Eugene Peterson hits it out of the park again. Well, Eugene Peterson and the Apostle Paul. As I am prone to do, I flipped over to the Message version of the passage being discussed amongst ourselves at each table last night.
“But sin didn’t, and doesn’t, have a chance in competition with the aggressive forgiveness we call grace. When it’s sin versus grace, grace wins hands down. All sin can do is threaten us with death, and that’s the end of it. Grace, because God is putting everything together again through the Messiah, invites us into life—a life that goes on and on and on, world without end.”
~ Romans 5:20-21 MSG
~ Romans 5:20-21 MSG
Aggressive forgiveness! Who uses words like that!?!
Aggressive forgiveness = grace.
Some purists raise their eyebrows (or have a spazz attack) over the Message translation, reminding us all that it’s a paraphrase, not a literal translation of the original text. Okay, so it was translated phrase by phrase, passage by passage. That doesn’t turn the whole shebang into some gnostic gospel.
Here’s the deal. I was raised on King James in a small-to-medium size country church, transitioning into New International Version in my later teen years. The church’s graduation gift to all the high school seniors was a parallel KJV-NIV bible. I wore the spine out of that thing.
Today with apps on our phones we can flip at will between the five hundred kazillion English translations. And lots of non-English. I can flip over to the Toma bible friends have been working on for decades. Which I did of course, except Romans doesn’t exist yet in written form per my app, so I chose a different book just for kicks. I don’t have a clue. I doubt I’ll ever learn Toma, but you never know.
In the bible translation world and in the sphere of world missions, we talk about unreached people needing a bible translation in their “heart language”. Heart language. So maybe there’s a national standardized language, the language of commerce and higher education. In a lot of places you might not expect, that might even be English, just from colonial and/or global economy influences. But there might be many local dialects much more comfortably spoken and understood by those who grew up with them.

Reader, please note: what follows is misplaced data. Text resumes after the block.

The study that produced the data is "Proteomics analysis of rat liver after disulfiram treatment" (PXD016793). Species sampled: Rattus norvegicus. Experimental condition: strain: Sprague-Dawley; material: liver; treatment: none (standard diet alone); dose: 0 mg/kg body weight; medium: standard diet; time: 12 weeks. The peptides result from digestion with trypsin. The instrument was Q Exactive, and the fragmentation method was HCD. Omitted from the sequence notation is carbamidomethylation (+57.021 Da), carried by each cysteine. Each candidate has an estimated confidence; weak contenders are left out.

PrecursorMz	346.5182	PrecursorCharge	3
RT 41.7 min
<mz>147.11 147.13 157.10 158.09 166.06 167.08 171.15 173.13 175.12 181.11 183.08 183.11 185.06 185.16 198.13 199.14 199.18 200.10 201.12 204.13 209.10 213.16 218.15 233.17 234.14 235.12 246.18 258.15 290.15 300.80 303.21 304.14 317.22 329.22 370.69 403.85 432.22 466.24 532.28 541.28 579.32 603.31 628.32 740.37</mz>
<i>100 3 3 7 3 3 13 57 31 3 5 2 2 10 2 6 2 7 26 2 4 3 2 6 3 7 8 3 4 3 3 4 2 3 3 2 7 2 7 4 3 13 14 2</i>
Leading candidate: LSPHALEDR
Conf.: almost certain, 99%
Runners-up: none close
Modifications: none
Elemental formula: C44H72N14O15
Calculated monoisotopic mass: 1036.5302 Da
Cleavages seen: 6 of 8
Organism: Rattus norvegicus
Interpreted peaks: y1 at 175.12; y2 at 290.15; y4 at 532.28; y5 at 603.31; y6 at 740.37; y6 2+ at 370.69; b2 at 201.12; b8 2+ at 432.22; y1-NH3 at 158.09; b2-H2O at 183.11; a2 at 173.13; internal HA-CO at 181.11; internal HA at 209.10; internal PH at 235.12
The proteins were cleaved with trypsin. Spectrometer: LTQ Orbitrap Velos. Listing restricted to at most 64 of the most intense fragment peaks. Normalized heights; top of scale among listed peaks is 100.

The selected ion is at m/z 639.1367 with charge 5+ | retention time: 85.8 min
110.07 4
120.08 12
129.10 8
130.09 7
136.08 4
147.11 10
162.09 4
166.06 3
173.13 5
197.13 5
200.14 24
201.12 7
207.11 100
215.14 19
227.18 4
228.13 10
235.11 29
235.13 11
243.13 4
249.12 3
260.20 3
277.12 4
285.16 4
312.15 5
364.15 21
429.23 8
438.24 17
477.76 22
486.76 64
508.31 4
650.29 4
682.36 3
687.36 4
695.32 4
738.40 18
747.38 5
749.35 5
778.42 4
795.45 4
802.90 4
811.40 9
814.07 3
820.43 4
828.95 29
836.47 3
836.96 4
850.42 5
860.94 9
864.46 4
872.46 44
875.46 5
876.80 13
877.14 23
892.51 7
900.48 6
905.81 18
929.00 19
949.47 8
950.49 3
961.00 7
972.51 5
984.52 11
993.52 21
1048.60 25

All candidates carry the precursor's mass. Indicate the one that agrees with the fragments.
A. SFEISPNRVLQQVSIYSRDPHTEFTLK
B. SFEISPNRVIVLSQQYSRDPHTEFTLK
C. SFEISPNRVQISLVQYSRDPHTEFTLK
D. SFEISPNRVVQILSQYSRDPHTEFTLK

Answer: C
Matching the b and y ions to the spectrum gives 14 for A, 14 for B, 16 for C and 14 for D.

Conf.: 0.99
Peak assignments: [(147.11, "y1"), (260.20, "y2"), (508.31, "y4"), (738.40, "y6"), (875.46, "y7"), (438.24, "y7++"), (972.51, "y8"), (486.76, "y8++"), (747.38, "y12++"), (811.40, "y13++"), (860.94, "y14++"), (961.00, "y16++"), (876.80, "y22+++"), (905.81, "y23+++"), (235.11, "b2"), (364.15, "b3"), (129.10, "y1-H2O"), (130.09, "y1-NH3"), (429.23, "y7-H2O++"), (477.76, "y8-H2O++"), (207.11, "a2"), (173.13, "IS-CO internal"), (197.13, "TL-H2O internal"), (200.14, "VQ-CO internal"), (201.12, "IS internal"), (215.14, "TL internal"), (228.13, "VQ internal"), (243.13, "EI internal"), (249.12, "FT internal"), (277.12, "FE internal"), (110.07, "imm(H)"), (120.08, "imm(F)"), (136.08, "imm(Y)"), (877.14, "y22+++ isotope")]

How are people supposed to have a fighting chance at hearing and responding to the gospel if it doesn’t exist in a form they can understand? I don’t have the stats handy, but they’re out there on how many languages have no written or even oral translation of the bible. There are many. Cell phones and sim cards have done great things for oral translations. If your tribe speaks a language that doesn’t even have a written form (oh it’s a thing), not having to create that written form and then establish a literacy program can shave years off the translation process.
So back to the Message. All translations have their issues. Ask me sometime about my favorite pet peeve in the KJV versus NIV. If you prefer the Queen’s English, have at it. NIV was a vast improvement in many ways. Much more understandable for the everyman. I feel like the Message gets at our heart language, though. That was Eugene Peterson’s intent – to make the language and the idioms and such more meaningful in today’s English.
|The choo-choo of Romans 5. Our table passed the test.|
Imagine if the Apostle Paul got off a plane at LAX. Do you think maybe he’d profess the gospel while speaking fluent Valley Girl?
All things to all people. While preserving the truth.
You can say the words, but are they meaningful to the audience?
We talk about grace, but I wonder if we really get it.
Or if the word “grace” is code for “Religious nut speaking. Please ignore.”
Willingly suffering a gruesome death on a cross so you don’t have to.
So you can be forgiven.
For anything and everything.
That’s pretty aggressive.
|Keep looking up.|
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